Hispanic Representation Reaches New Heights

AACP Article

As the nation’s first Hispanic Center of Excellence in Pharmacy, the Loma Linda University School of Pharmacy is one of several institutions working to diversify recruitment to support this underrepresented population and improve health outcomes for vulnerable communities.

By Joseph A. Cantlupe

When Dr. Willie Davis, Jr., the associate dean of student services at the Loma Linda University School of Pharmacy, gets word that some students received long-awaited financial support to help them continue their studies, he’s overjoyed. “When that happens, it’s the best feeling; those are the best days that I have working here,” Davis said.

In San Bernardino County, Calif., where the university is located, 60 percent of the population is Hispanic and Latinx. With that population, as Dean Dr. Michael Hogue noted, pharmacists are in a special position to serve the community. “A shared cultural understanding allows pharmacists to break communication barriers and provide medical interventions relevant to the patient,” Hogue said.

Davis anticipates seeing more success for the school’s Hispanic/Latinx student pharmacists now that the opportunity to serve this population has been given a big boost: The school received a $3.46 million federal grant to establish the nation’s first Hispanic Center of Excellence in Pharmacy from the Health Resources and Services Administration to finance initiatives for medically vulnerable populations. As a Center of Excellence, university officials said they will improve educational and training opportunities for the Hispanic/Latinx community, increase the number of Hispanic pharmacists in the area and establish efforts to address health issues among residents of the area known as the Inland Empire.

Davis, the center’s program director, also expects to see many more letters of financial support for students and an increased opportunity to develop educational programs for recruiting students and faculty. The grant will provide scholarship support of nearly $1 million over five years; $15,000 yearly stipends for 65 students “to help make a dent into the debt load,” he said. The ultimate goal is to improve health outcomes for underserved members of the community. “Growing up in Atlanta, we were poor and didn’t have the greatest healthcare. My educational opportunities wouldn’t have been there if I didn’t have the financial resources. I understand what the students are going through, and I understand what it is like being in an underserved area.”

Referring to members of the community, he observed that they are “a critical part of us. That is a deeply spiritual part of the DNA here.” Although only one school of pharmacy had previously received a Center of Excellence grant, Loma Linda University supported School of Pharmacy officials when they said they would seek the funding. “We looked at the state of California and saw that only 5.8 percent of pharmacy students are Hispanic/Latinx,” Hogue said. “Yet here in Loma Linda, our enrollment is three times higher than that. So we felt as an institution that the School of Pharmacy should go after this Center of Excellence designation.”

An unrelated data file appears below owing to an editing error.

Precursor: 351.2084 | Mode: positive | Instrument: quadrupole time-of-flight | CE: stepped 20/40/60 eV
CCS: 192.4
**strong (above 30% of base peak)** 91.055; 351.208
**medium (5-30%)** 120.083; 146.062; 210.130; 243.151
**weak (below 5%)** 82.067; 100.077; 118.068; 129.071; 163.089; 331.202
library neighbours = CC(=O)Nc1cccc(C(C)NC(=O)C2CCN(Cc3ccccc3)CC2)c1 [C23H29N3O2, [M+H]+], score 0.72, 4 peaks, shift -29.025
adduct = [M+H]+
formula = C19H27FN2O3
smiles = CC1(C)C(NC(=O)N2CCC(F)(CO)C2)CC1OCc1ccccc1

The argument worked. Hogue said he is excited about receiving the award but also recognizes the challenge. The center will be part of a significant team, Hogue said, including a collaboration with the university’s School of Behavioral Health and community partnerships that involve the Inland Empire Health Plan, SAC Health, El Sol Neighborhood Educational Center and the San Bernadino City Unified School District. Those collaborations will be directed at training Hispanic and other underrepresented minority student pharmacists in areas that can only enhance their professional capacity, by evaluating such issues as social determinants of health and behavioral health. Students also will be trained in community pharmacies.

We recognized the need to grow at the time we applied for the grant and the need to expand our faculty ranks. The demand for Spanish-speaking individuals has grown dramatically. There is a huge gap in our faculty. This is the right thing to do. We want to intentionally grow that.

Dr. Michael Hogue

Despite the number of Hispanic students they serve, school officials concede that there are obstacles ahead. For instance, the number of Hispanic/Latinx faculty members is lacking. “We wanted a proactive approach to address these issues. We recognized the need to grow at the time we applied for the grant and the need to expand our faculty ranks,” Hogue said, noting that there are only two Hispanic faculty members. “The demand for Spanish-speaking individuals has grown dramatically. There is a huge gap in our faculty. This is the right thing to do. We want to intentionally grow that.”